Genes Cause Most Peanut Allergies
July 25, 2000 -- Many of us can't imagine life without peanut butter, but peanuts can cause more serious allergic reactions than any other food product. Some have speculated that early exposure to peanuts might increase a child's risk of developing this potentially deadly allergy, but a new study of twins indicates that this is not the case.
"We found that genetics account for 81.6% of the risk of peanut allergy," says study author Scott H. Sicherer, an assistant professor of pediatrics in the division of allergy and immunology at Mt. Sinai School of Medicine in New York.
In recent years, there has been some worry that exposure to peanuts during the first few years of life -- including prenatal exposure of babies whose mothers eat peanut products -- might help trigger peanut allergies. Peanut allergies, which affect some 0.6% of the U.S. population, are seldom outgrown and may be triggered by even the slightest exposure. Managing these allergies is made more difficult by the fact that peanut-based food products are often difficult to recognize.
This study, published in the Journal of Allergy and Clinical Immunology, used the Food Allergy Network newsletter and web site to recruit pairs of twins in which at least one member had a peanut allergy. The researchers interviewed parents or adult twins about the twins' history of allergies and whether they were identical or fraternal.
The 58 pairs of twins included 14 identical pairs and 44 fraternal pairs. Among them were 70 individuals with a history of peanut allergies, experiencing such symptoms as hives, wheezing, repetitive coughing, vomiting, or diarrhea within 60 minutes of eating peanuts.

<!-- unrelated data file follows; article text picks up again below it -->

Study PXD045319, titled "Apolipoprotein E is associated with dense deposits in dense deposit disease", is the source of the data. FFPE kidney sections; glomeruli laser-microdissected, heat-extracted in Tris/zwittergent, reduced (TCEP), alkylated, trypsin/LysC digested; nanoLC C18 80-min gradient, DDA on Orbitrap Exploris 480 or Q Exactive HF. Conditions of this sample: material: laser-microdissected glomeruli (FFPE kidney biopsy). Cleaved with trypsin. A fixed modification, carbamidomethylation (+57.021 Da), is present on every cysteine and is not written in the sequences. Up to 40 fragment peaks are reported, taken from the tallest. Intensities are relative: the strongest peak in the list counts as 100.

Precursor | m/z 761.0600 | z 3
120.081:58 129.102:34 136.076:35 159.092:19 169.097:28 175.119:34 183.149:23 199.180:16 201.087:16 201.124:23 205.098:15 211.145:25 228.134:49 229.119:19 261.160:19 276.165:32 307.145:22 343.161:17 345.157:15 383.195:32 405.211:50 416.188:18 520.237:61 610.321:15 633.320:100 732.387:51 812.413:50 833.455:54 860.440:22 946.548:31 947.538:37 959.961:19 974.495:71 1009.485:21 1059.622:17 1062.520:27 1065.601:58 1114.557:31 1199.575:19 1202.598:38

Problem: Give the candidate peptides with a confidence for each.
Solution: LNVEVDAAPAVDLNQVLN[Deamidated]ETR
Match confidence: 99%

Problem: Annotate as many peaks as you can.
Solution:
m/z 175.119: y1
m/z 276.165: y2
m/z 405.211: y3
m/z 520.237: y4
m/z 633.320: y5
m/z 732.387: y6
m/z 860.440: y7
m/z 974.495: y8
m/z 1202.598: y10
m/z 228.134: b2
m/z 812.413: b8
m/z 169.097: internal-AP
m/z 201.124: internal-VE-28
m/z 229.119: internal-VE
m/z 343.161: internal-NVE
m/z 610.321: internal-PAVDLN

Sixty-five percent of the identical twins shared an allergy to peanuts, versus only 7% of the fraternal twins -- the same rate found among siblings who are not twins. Sicherer tells WebMD that the 7% rate "is still 14 times higher than the risk of peanut allergy in the general population."
An immediate message from this study is that parents of twins should have both evaluated for the risk of an allergy if one shows signs of sensitivity to peanuts, Sicherer tells WebMD. "Symptoms can range from an itchy mouth after eating peanuts to life-threatening breathing problems," Sicherer says.
Growing public awareness of peanut allergies has prompted calls for dropping peanut butter from school lunch programs, but Sicherer does not support such a ban.
"A 'no food sharing' policy or a special allergy table with more supervision might be more effective," he says. "And remember that it is not easy to avoid peanut exposure. Even in families who are highly trained to avoid peanuts, there is an accidental exposure about once every two years."
"Avoidance is not a complete solution," says Gary A. Bannon, PhD, who developed a mouse model to help researchers study peanut allergies. "Peanut derivatives are an extremely important food product. They are used as protein extenders in many foods, and they are often a hidden component of processed foods."
Bannon, a professor of biochemistry and molecular biology at the University of Arkansas Medical School in Little Rock, says his research group is now working to develop allergy-free peanuts through genetic engineering.